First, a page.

An empty 737 plane chartered by the Federal Government was used to transfer a single asylum seeker from Christmas Island to Perth at the weekend.
Fewer than five passengers are understood to have been on the aircraft - which usually seats 130 - including the injured asylum seeker and an accompanying Serco guard and immigration officer.
A spokesman for the Department of Immigration confirmed the Saturday morning flight and said the decision was made to use the jet to move the man because it was already sitting on standby at Christmas Island's airport.
He said it was the "quickest and best" way to get him to Perth for treatment.
The plane left for the 3-hour journey just hours before the scheduled Virgin flight to Perth departed Christmas Island that evening.
_The West Australian _ understands the man, who was on the asylum seeker boat that sank last week, was being treated for two severed fingers.
The department is understood to have then brought in a second chartered plane to the remote island to transfer 92 asylum seekers, who were not part of last week's tragedy, to Darwin yesterday morning.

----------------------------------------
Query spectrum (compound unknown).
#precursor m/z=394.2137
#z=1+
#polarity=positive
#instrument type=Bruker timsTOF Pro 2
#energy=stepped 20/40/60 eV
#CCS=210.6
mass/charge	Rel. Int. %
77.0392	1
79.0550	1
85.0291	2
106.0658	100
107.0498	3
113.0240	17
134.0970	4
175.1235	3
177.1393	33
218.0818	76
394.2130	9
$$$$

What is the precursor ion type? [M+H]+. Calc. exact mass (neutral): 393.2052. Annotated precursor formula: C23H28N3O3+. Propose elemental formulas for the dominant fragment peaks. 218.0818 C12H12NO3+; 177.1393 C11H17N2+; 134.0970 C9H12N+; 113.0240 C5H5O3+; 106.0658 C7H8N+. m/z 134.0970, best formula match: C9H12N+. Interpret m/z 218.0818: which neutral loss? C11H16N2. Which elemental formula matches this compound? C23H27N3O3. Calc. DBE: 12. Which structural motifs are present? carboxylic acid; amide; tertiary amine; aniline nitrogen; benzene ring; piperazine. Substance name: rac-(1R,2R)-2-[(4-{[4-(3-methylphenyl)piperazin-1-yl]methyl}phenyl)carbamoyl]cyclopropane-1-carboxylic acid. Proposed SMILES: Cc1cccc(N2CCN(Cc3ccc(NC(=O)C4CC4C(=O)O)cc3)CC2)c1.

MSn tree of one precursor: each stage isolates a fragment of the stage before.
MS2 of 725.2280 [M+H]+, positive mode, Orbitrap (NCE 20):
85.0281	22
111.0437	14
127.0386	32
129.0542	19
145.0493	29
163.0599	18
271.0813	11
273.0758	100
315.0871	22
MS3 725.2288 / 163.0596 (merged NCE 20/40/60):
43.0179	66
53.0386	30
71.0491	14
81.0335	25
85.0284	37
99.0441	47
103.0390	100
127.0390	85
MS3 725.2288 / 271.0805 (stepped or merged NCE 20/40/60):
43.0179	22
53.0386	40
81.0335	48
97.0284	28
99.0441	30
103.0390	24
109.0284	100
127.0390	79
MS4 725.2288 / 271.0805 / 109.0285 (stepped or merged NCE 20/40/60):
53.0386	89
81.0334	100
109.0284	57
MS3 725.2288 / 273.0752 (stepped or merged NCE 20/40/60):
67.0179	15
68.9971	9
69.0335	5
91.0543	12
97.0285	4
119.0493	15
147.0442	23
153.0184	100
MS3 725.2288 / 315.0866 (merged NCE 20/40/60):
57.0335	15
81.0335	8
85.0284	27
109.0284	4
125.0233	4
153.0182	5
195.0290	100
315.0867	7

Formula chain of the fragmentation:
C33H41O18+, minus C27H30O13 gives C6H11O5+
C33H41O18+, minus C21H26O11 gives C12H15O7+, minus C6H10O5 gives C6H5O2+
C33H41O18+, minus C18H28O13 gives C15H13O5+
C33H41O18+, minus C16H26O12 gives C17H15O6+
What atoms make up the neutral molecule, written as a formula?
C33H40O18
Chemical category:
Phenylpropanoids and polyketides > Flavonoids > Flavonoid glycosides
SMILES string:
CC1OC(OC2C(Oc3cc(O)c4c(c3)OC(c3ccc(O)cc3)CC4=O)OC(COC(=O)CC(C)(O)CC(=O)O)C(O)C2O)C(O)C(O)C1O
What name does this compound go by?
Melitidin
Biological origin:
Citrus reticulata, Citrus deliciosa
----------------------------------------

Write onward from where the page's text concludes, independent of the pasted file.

Three other asylum seekers who were badly injured when their overcrowded vessel capsized on Thursday between Indonesia and Christmas Island were flown by the Royal Flying Doctor Service to Perth for treatment on Friday afternoon.
But the man transferred on the 737 could not go on that flight because he was part of a second group of 16 survivors who were brought to shore that evening.
A department spokesman said the decision to use the 737 was made on the advice of doctors, who said the man's condition was serious enough to warrant urgent transfer to Perth.
Calling the RFDS out again would have been costly, he said.
Australian authorities were yesterday dealing with the mammoth forensic, administrative and emotional toll of the tragedy, in which 90 asylum seekers are believed to have drowned.
Several of the refugees, who were fleeing the Taliban stronghold of north-west Pakistan in a bid to get to Australia, are understood to be children.
After their rescue, the 110 survivors had been housed together in one of Christmas Island's detention facilities. But authorities separated them on Sunday night into three groups that are now being kept apart - eight unaccompanied minors, 100 adult males and the two suspected Indonesian crew members.
Police said they were holding off interviewing the two suspected crew until they finished speaking to survivors about what happened.
Customs and border protection officials confirmed unused lifejackets had been recovered from the scene and would become part of the investigation into the tragedy. <div class="endnote">